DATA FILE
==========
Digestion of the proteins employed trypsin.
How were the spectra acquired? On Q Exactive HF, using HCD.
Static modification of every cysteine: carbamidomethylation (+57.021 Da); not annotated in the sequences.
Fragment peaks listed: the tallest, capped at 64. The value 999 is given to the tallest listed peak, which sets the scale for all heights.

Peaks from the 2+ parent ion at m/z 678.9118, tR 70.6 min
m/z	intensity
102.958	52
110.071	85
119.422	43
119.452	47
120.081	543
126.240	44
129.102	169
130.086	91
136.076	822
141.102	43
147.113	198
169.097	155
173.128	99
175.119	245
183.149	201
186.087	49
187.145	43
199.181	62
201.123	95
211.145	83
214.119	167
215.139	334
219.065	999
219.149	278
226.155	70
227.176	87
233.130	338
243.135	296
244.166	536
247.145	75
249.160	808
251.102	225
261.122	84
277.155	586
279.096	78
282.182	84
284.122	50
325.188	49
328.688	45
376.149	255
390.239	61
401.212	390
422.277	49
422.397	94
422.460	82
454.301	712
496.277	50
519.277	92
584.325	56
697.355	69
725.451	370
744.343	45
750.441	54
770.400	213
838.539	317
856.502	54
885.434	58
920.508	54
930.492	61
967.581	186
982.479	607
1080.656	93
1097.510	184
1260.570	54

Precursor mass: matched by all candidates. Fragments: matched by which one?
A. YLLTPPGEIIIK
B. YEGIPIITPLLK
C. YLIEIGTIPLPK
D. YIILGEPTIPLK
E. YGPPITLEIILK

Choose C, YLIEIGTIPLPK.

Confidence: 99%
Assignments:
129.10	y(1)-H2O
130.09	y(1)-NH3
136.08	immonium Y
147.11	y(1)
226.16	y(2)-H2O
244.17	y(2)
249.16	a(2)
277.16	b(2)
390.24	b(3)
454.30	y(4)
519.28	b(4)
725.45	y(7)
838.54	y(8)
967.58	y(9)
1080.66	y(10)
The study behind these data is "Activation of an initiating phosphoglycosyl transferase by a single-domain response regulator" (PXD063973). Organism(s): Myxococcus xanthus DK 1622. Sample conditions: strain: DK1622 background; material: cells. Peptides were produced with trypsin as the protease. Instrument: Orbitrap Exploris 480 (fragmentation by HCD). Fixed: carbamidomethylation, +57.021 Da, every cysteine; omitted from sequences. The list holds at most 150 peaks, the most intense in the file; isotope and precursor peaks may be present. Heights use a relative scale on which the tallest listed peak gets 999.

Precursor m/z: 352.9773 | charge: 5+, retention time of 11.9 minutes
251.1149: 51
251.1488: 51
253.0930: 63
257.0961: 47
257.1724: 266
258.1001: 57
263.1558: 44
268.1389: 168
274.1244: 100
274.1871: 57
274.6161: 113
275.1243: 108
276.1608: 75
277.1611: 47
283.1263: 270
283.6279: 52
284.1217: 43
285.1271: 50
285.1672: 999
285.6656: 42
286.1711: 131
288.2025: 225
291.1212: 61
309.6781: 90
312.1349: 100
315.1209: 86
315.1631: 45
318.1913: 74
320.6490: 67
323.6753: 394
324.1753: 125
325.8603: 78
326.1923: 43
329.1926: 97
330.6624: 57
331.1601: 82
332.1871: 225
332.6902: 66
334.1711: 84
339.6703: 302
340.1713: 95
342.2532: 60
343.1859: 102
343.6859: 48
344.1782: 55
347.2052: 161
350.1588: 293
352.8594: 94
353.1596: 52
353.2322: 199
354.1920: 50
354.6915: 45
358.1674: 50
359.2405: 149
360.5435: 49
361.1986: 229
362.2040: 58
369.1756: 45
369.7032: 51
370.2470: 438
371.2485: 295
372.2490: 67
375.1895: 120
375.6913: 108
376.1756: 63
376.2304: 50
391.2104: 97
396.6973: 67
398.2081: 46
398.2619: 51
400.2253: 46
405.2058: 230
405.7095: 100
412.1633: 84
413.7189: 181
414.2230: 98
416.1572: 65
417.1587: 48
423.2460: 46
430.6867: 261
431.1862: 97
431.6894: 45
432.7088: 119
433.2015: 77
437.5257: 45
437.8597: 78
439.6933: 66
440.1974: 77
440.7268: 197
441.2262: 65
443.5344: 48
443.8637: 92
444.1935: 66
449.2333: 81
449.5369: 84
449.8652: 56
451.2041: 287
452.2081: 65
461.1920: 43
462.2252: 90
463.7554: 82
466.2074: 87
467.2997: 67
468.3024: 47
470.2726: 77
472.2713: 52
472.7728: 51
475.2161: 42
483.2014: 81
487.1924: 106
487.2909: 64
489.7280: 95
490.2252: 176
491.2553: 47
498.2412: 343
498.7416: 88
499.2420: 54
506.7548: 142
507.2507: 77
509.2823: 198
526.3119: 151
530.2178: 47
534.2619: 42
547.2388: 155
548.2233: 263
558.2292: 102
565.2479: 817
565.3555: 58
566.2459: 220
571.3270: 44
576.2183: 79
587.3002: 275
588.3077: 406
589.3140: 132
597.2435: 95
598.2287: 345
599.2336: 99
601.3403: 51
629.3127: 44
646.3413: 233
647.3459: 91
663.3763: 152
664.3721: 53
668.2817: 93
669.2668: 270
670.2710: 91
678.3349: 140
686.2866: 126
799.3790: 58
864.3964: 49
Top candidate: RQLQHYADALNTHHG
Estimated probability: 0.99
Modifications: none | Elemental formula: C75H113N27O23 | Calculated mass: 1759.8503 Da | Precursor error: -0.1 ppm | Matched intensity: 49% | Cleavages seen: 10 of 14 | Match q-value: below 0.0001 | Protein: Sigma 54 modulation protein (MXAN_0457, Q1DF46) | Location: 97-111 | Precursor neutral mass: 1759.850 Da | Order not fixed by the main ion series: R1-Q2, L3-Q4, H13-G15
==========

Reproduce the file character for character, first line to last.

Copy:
Digestion of the proteins employed trypsin.
How were the spectra acquired? On Q Exactive HF, using HCD.
Static modification of every cysteine: carbamidomethylation (+57.021 Da); not annotated in the sequences.
Fragment peaks listed: the tallest, capped at 64. The value 999 is given to the tallest listed peak, which sets the scale for all heights.

Peaks from the 2+ parent ion at m/z 678.9118, tR 70.6 min
m/z	intensity
102.958	52
110.071	85
119.422	43
119.452	47
120.081	543
126.240	44
129.102	169
130.086	91
136.076	822
141.102	43
147.113	198
169.097	155
173.128	99
175.119	245
183.149	201
186.087	49
187.145	43
199.181	62
201.123	95
211.145	83
214.119	167
215.139	334
219.065	999
219.149	278
226.155	70
227.176	87
233.130	338
243.135	296
244.166	536
247.145	75
249.160	808
251.102	225
261.122	84
277.155	586
279.096	78
282.182	84
284.122	50
325.188	49
328.688	45
376.149	255
390.239	61
401.212	390
422.277	49
422.397	94
422.460	82
454.301	712
496.277	50
519.277	92
584.325	56
697.355	69
725.451	370
744.343	45
750.441	54
770.400	213
838.539	317
856.502	54
885.434	58
920.508	54
930.492	61
967.581	186
982.479	607
1080.656	93
1097.510	184
1260.570	54

Precursor mass: matched by all candidates. Fragments: matched by which one?
A. YLLTPPGEIIIK
B. YEGIPIITPLLK
C. YLIEIGTIPLPK
D. YIILGEPTIPLK
E. YGPPITLEIILK

Choose C, YLIEIGTIPLPK.

Confidence: 99%
Assignments:
129.10	y(1)-H2O
130.09	y(1)-NH3
136.08	immonium Y
147.11	y(1)
226.16	y(2)-H2O
244.17	y(2)
249.16	a(2)
277.16	b(2)
390.24	b(3)
454.30	y(4)
519.28	b(4)
725.45	y(7)
838.54	y(8)
967.58	y(9)
1080.66	y(10)
The study behind these data is "Activation of an initiating phosphoglycosyl transferase by a single-domain response regulator" (PXD063973). Organism(s): Myxococcus xanthus DK 1622. Sample conditions: strain: DK1622 background; material: cells. Peptides were produced with trypsin as the protease. Instrument: Orbitrap Exploris 480 (fragmentation by HCD). Fixed: carbamidomethylation, +57.021 Da, every cysteine; omitted from sequences. The list holds at most 150 peaks, the most intense in the file; isotope and precursor peaks may be present. Heights use a relative scale on which the tallest listed peak gets 999.

Precursor m/z: 352.9773 | charge: 5+, retention time of 11.9 minutes
251.1149: 51
251.1488: 51
253.0930: 63
257.0961: 47
257.1724: 266
258.1001: 57
263.1558: 44
268.1389: 168
274.1244: 100
274.1871: 57
274.6161: 113
275.1243: 108
276.1608: 75
277.1611: 47
283.1263: 270
283.6279: 52
284.1217: 43
285.1271: 50
285.1672: 999
285.6656: 42
286.1711: 131
288.2025: 225
291.1212: 61
309.6781: 90
312.1349: 100
315.1209: 86
315.1631: 45
318.1913: 74
320.6490: 67
323.6753: 394
324.1753: 125
325.8603: 78
326.1923: 43
329.1926: 97
330.6624: 57
331.1601: 82
332.1871: 225
332.6902: 66
334.1711: 84
339.6703: 302
340.1713: 95
342.2532: 60
343.1859: 102
343.6859: 48
344.1782: 55
347.2052: 161
350.1588: 293
352.8594: 94
353.1596: 52
353.2322: 199
354.1920: 50
354.6915: 45
358.1674: 50
359.2405: 149
360.5435: 49
361.1986: 229
362.2040: 58
369.1756: 45
369.7032: 51
370.2470: 438
371.2485: 295
372.2490: 67
375.1895: 120
375.6913: 108
376.1756: 63
376.2304: 50
391.2104: 97
396.6973: 67
398.2081: 46
398.2619: 51
400.2253: 46
405.2058: 230
405.7095: 100
412.1633: 84
413.7189: 181
414.2230: 98
416.1572: 65
417.1587: 48
423.2460: 46
430.6867: 261
431.1862: 97
431.6894: 45
432.7088: 119
433.2015: 77
437.5257: 45
437.8597: 78
439.6933: 66
440.1974: 77
440.7268: 197
441.2262: 65
443.5344: 48
443.8637: 92
444.1935: 66
449.2333: 81
449.5369: 84
449.8652: 56
451.2041: 287
452.2081: 65
461.1920: 43
462.2252: 90
463.7554: 82
466.2074: 87
467.2997: 67
468.3024: 47
470.2726: 77
472.2713: 52
472.7728: 51
475.2161: 42
483.2014: 81
487.1924: 106
487.2909: 64
489.7280: 95
490.2252: 176
491.2553: 47
498.2412: 343
498.7416: 88
499.2420: 54
506.7548: 142
507.2507: 77
509.2823: 198
526.3119: 151
530.2178: 47
534.2619: 42
547.2388: 155
548.2233: 263
558.2292: 102
565.2479: 817
565.3555: 58
566.2459: 220
571.3270: 44
576.2183: 79
587.3002: 275
588.3077: 406
589.3140: 132
597.2435: 95
598.2287: 345
599.2336: 99
601.3403: 51
629.3127: 44
646.3413: 233
647.3459: 91
663.3763: 152
664.3721: 53
668.2817: 93
669.2668: 270
670.2710: 91
678.3349: 140
686.2866: 126
799.3790: 58
864.3964: 49
Top candidate: RQLQHYADALNTHHG
Estimated probability: 0.99
Modifications: none | Elemental formula: C75H113N27O23 | Calculated mass: 1759.8503 Da | Precursor error: -0.1 ppm | Matched intensity: 49% | Cleavages seen: 10 of 14 | Match q-value: below 0.0001 | Protein: Sigma 54 modulation protein (MXAN_0457, Q1DF46) | Location: 97-111 | Precursor neutral mass: 1759.850 Da | Order not fixed by the main ion series: R1-Q2, L3-Q4, H13-G15